Family hosts puppies with a purpose

By: Linda Shepard, | Rochester Post | Published April 9, 2014

ROCHESTER HILLS — High on a hill next to Yates Cider Mill, a house is filled with puppies awaiting service as future leader dogs.

Katie and Mike Titus are volunteer breeding stock hosts for Leader Dogs for the Blind in Rochester Hills. Their host dog, Jade, a yellow Labrador retriever, recently delivered six puppies.

“Leader dogs are amazing,” Katie Titus said. “They give people hope — people trust their lives with these dogs.”

 Katie Titus holds a puppy April 3 at the Titus home. Titus hosts a breeding dog for Leader Dogs for the Blind in Rochester Hills.

Katie Titus holds a puppy April 3 at the Titus home. Titus hosts a breeding dog for Leader Dogs for the Blind in Rochester Hills.

Photo by Deb Jacques

Leader Dogs for the Blind provides free guide dogs to those who are blind or visually impaired to enhance their mobility, independence and quality of life.

The organization depends on volunteers to host breeding dogs and raise puppies.

Titus said she, her husband and her three teenagers were inspired to become a breeding stock host home in 2010 after seeing a Leader Dogs advertisement.

“We wanted a dog, a big dog,” she said. “We have a lot of room here.”

Titus and her husband are the owners of Yates Cider Mill, following a family tradition.

“My grandfather bought the mill from the Yates family,” she said. Last year, Yates Cider Mill celebrated its 150-year anniversary.

Since coming to live with the Titus family, Jade has delivered several puppy litters.

“We do everything right here,” Titus said. “Leader Dog provides a mentor that we can call when the dog goes into labor. We keep (the puppies) for six weeks.

“Jade is a very good mom,” Titus said. “She is very gentle with the puppies. For the first three weeks, Jade does everything. She feeds them and cleans up after them. A dog can have from one to 13 puppies; Jade’s average is between three and seven.”

Hosts weigh the puppies every day and pay attention to the small dogs, making sure each gets enough to eat.

“Leader Dog is just a phone call away,” Titus said. “I can call them anytime.”

At the four-week mark, solid food is introduced.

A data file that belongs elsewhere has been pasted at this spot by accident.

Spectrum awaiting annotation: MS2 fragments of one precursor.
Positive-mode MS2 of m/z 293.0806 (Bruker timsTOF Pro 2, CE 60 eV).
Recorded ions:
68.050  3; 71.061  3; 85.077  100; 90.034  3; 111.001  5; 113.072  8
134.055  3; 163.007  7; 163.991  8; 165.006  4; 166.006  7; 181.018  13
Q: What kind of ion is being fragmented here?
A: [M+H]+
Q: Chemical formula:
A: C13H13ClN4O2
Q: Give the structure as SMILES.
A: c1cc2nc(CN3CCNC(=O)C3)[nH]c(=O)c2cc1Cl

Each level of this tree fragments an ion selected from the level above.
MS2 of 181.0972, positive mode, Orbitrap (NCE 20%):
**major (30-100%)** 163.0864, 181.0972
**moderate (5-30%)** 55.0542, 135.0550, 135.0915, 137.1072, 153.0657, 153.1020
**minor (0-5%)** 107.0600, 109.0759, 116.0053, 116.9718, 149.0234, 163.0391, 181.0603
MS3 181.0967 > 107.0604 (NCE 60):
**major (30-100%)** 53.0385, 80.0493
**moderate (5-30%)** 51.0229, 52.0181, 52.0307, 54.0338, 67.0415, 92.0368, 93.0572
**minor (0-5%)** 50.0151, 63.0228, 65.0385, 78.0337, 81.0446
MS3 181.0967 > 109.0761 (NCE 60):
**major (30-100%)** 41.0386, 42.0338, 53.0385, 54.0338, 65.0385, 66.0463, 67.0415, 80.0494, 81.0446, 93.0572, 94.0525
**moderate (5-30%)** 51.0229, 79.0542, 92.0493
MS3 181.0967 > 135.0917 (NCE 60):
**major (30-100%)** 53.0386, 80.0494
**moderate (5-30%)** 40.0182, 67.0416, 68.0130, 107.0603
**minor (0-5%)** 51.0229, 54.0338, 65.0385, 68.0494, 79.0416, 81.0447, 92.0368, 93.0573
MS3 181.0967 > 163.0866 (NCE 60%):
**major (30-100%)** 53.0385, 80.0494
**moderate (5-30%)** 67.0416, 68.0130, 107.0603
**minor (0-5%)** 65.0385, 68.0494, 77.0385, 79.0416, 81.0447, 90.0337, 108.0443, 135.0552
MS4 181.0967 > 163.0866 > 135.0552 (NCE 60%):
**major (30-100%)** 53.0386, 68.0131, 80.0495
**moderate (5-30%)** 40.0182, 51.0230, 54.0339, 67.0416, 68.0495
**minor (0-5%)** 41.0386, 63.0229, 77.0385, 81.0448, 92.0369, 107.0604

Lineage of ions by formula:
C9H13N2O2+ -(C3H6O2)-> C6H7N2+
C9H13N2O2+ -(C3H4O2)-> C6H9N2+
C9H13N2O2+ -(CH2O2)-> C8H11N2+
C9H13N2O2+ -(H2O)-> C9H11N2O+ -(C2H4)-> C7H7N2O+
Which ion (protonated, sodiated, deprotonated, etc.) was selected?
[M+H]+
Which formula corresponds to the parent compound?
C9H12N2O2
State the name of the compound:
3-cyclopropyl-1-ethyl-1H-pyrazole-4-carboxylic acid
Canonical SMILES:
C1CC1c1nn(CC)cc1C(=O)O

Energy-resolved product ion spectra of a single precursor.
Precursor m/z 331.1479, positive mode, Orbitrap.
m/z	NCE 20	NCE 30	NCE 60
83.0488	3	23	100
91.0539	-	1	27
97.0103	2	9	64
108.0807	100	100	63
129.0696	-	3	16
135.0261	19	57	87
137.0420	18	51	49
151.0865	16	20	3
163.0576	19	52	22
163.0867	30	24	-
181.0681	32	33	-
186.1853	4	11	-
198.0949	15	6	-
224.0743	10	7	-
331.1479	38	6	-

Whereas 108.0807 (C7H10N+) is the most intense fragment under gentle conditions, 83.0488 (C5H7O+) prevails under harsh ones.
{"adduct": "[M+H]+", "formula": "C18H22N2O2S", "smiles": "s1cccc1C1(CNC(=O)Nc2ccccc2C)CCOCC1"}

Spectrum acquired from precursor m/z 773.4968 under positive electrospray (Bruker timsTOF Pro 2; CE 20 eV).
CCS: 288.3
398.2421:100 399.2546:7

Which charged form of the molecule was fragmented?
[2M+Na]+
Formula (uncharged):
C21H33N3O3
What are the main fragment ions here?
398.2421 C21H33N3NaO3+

“Once they get teeth, Jade doesn’t want to nurse them anymore,” Titus said. The puppies can also be taken outside for short periods.

At six weeks, the puppies move to Leader Dogs for the Blind facilities for a formal evaluation. Then, puppy raiser volunteers keep the dogs for a year, socializing them and taking them out in public places. 

Breeding host families receive free vet care for the breeding life of the dog, access to on-call veterinarians 24/7, boarding for the dog when they go on vacation and a mentoring program/guidance from Leader Dogs every step of the way. Breeding host families also have the opportunity to adopt the dog after the breeding period ends.

Sam Ziegenmeyer, Leader Dogs for the Blind breeding manager, said the organization is always looking for host families for male and female breeding dogs.

“It is an ongoing search,” Ziegenmeyer said. “We currently have about 100 family hosts for male and female dogs. There are about 18 male dogs, and the rest are females.”

Two litters a year is the norm for breeding females, she said, with retirement after four litters.

“We are retiring them younger so they have litters when they are stronger and healthier,” she said. “Breeding lasts about two to three years.”

Leader Dogs breeders are mostly yellow Labs, with some German shepherds.

“We try to match the dogs with the families — similar personalities and energy,” Ziegenmeyer said. “We want to place a dog in a home for the rest of its life.”

The Titus family has enjoyed Jade and her brood — becoming attached to the mother dog while watching the playful puppies grow. 

“I felt it was a neat thing to do for the community,” Titus said. “And at the same time, I got a dog.” 

For more information about becoming a breeding dog host or a puppy raiser, visit www.leaderdog.org.